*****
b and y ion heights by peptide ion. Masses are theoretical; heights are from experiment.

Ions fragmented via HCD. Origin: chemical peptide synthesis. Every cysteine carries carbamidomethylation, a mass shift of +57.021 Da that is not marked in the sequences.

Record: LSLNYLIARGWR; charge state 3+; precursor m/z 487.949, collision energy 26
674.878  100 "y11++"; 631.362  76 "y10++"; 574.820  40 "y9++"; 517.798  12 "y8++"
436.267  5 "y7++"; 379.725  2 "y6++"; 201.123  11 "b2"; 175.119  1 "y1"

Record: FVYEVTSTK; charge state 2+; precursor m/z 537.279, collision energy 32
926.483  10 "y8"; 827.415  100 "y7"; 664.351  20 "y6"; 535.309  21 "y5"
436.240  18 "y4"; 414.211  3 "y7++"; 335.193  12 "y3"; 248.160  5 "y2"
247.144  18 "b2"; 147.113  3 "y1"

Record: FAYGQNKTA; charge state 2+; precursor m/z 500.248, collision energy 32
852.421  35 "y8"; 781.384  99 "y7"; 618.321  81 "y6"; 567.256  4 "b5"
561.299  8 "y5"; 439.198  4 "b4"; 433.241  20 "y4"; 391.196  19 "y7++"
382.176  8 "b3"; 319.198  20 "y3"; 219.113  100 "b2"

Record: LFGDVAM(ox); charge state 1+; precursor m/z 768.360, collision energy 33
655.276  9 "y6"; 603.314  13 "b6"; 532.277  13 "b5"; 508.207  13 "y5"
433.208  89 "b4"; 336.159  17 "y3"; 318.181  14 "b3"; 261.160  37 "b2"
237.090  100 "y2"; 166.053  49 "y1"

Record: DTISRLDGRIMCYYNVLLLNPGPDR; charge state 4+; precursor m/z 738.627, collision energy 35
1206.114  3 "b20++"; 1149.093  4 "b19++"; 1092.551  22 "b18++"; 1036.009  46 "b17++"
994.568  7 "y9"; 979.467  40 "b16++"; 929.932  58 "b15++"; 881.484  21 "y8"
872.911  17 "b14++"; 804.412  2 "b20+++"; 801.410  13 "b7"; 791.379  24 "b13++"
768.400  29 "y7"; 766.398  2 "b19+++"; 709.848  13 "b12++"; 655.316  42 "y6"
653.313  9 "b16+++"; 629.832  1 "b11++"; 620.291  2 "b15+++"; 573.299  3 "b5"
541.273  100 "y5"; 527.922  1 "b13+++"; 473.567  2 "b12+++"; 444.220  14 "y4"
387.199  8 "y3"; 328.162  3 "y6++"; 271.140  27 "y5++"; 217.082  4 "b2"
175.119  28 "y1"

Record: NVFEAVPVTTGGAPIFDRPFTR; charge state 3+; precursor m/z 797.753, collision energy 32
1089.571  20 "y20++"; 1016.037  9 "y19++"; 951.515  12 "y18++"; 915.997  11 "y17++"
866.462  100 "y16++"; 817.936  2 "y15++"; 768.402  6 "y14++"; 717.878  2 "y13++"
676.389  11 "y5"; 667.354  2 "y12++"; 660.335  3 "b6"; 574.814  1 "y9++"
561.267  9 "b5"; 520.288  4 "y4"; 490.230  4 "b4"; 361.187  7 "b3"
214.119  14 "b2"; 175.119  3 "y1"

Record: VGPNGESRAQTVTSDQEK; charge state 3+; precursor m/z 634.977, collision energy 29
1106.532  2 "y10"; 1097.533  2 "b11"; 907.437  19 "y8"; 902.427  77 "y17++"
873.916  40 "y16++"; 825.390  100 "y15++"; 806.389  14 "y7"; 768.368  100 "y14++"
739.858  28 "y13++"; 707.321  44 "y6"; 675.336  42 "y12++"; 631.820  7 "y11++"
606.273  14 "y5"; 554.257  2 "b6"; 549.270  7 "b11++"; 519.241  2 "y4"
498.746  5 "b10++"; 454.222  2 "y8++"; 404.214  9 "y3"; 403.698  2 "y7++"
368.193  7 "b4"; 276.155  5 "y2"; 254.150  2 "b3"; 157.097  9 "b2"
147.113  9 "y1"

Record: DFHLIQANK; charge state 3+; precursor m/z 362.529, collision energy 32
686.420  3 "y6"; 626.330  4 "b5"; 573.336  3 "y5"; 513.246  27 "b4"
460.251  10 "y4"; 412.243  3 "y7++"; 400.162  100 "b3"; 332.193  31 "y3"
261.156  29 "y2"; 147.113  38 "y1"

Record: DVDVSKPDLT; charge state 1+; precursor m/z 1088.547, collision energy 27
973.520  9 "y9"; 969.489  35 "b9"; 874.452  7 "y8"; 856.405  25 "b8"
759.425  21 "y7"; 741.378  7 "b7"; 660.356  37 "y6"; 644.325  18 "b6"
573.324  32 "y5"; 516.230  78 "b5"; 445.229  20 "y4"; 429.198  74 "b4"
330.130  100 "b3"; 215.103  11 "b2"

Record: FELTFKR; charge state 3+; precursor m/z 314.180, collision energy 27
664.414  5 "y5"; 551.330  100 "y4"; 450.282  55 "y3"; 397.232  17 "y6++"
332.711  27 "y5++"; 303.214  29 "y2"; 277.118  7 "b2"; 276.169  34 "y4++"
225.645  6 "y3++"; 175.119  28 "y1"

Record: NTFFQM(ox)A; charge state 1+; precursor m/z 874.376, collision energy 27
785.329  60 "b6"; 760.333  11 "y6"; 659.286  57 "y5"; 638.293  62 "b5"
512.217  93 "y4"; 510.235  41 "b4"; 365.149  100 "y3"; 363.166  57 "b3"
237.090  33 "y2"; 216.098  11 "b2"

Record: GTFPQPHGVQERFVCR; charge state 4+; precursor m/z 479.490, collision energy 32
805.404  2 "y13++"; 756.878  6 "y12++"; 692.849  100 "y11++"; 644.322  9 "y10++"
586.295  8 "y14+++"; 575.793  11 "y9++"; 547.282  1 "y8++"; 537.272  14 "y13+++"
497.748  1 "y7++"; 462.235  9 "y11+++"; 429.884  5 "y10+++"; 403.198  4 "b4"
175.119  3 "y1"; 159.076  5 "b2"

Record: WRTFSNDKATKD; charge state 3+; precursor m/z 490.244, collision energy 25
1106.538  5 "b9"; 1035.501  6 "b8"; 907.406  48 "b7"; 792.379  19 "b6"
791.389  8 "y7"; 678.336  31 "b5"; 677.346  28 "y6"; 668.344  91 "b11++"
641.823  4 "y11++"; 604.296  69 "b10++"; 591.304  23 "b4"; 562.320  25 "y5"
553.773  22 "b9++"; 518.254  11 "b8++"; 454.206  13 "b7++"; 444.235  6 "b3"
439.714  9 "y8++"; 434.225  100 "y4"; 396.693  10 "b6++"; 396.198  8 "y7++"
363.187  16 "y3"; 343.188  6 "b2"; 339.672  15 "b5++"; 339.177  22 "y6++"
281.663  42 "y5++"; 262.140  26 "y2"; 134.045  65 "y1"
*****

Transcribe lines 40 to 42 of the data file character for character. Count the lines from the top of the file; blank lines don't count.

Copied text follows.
147.113  9 "y1"

Record: DFHLIQANK; charge state 3+; precursor m/z 362.529, collision energy 32
686.420  3 "y6"; 626.330  4 "b5"; 573.336  3 "y5"; 513.246  27 "b4"